Technology companies led a rally on Wall Street that powered the S&P 500 to an all-time high and gave the index its best weekly gain since February.
The S&P 500 rose 1%, enough to recoup its losses from a day earlier. The benchmark index closed higher four of the last five days, finishing 3.8% higher for the week.
The Dow Jones Industrial Average rose 0.6% and the Nasdaq composite gained 0.7%, both recovering from declines in the early going. Smaller-company stocks lagged the broader market, leaving the Russell 2000 index 0.4% lower.
A late wave of buying solidified the gains for the market, which had wavered between small gains and losses in morning trading after the government reported another big rise in inflation last month.
The Bureau of Labor Statistics said prices for U.S. consumers jumped 6.8% in November compared with a year earlier. Surging costs for food, energy, housing and other items have left Americans enduring their highest annual inflation rate since 1982. Core prices, which exclude food and energy, rose 4.9% year over year.
Still, markets were relieved to see that the report was in line with expectations.
“Many have felt the effects of inflation in their day-to-day, so this likely isn’t a huge shocker to the market,” said Mike Loewengart, managing director, investment strategy at E-Trade.
The S&P 500 rose 44.57 points to 4,712.02, a new high. It set its previous record high on Nov. 18.
The Dow gained 216.30 points to 35,970.99. The tech-heavy Nasdaq rose 113.23 points to 15,630.60. The Russell 2000 fell 8.40 points to 2,211.81. The indexes all posted weekly gains.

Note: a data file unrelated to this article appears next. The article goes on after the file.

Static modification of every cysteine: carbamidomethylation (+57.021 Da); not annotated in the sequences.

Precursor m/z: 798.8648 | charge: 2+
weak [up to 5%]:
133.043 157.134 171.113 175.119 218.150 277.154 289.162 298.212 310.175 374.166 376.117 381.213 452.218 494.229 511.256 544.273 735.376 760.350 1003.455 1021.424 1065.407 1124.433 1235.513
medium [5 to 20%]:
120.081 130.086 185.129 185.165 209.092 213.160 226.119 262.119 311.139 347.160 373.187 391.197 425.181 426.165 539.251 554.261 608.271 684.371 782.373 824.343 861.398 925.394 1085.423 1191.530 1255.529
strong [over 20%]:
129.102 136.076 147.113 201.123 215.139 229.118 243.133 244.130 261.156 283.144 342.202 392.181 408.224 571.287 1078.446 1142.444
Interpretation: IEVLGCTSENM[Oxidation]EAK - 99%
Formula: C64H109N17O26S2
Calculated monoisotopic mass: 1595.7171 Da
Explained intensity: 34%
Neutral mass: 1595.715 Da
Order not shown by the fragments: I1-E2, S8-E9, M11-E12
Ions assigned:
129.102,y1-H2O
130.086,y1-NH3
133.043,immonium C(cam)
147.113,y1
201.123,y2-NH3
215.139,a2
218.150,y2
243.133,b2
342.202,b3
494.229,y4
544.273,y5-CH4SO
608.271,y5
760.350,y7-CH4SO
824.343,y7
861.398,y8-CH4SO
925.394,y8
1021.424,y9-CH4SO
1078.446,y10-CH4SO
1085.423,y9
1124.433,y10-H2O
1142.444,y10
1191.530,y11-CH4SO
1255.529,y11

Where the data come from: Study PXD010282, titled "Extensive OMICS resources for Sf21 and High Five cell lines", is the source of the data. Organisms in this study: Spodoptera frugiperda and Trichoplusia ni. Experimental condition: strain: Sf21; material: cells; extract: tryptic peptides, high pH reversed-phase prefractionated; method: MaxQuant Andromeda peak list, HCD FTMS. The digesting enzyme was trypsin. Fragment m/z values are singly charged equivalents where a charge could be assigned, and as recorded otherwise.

The latest inflation data comes ahead of the Federal Reserve’s two-day meeting of policymakers next week. Rising inflation has prompted the central bank to speed up the pace at which it trims its bond purchases, which have helped keep interest rates low.
Federal Reserve Chair Jay Powell has suggested the central bank could move more quickly to pare back, or taper, the amount of bonds it’s been purchasing each month to keep long-term interest rates low.
Analysts say the elevated inflation figures ramp up the pressure on the Fed to follow through on Powell’s comments. Many investors also expect the Fed to start raising interest rates from current ultra-low levels starting in the middle of next year.
“The inflation print from this morning will reinforce the Fed’s resolve to accelerate tapering. With the strength in the economic recovery, it is time to take the crutches away,” said Anu Gaggar, global investment strategist for Commonwealth Financial Network.
Apart from a decline Thursday, stocks have bounced back this week following two weeks of volatile trading that left the S&P 500 with back-to-back weekly losses. The index has now recovered most of the losses after the discovery of the omicron variant of COVID-19 was announced last month. It’s now up 25.5% for the year.
Investors’ worries over omicron eased this week amid encouraging signs that the variant may be less dangerous than delta. Pfizer said this week that its lab tests suggest the drugmaker’s COVID-19 boosters provide protection against the new strain.
More than 70% of the stocks in the S&P 500 rose, with technology companies doing most of the heavy lifting. Business software maker Oracle surged 15.6% for the biggest gain in the S&P 500 after reporting strong quarterly results. Microsoft and Apple each rose 2.8%.
Makers and sellers of household goods also helped lift the S&P 500. Costco climbed 6.6%, while Coca-Cola rose 2.6%.
Energy futures closed higher. The price of U.S. crude oil rose 1%. That helped give a modest boost to energy sector stocks in the S&P 500. Devon Energy rose 2.6%.
The yield on the 10-year Treasury note fell to 1.48% from 1.51% just before the inflation report came out. The yield on the two-year note dropped to 0.66%.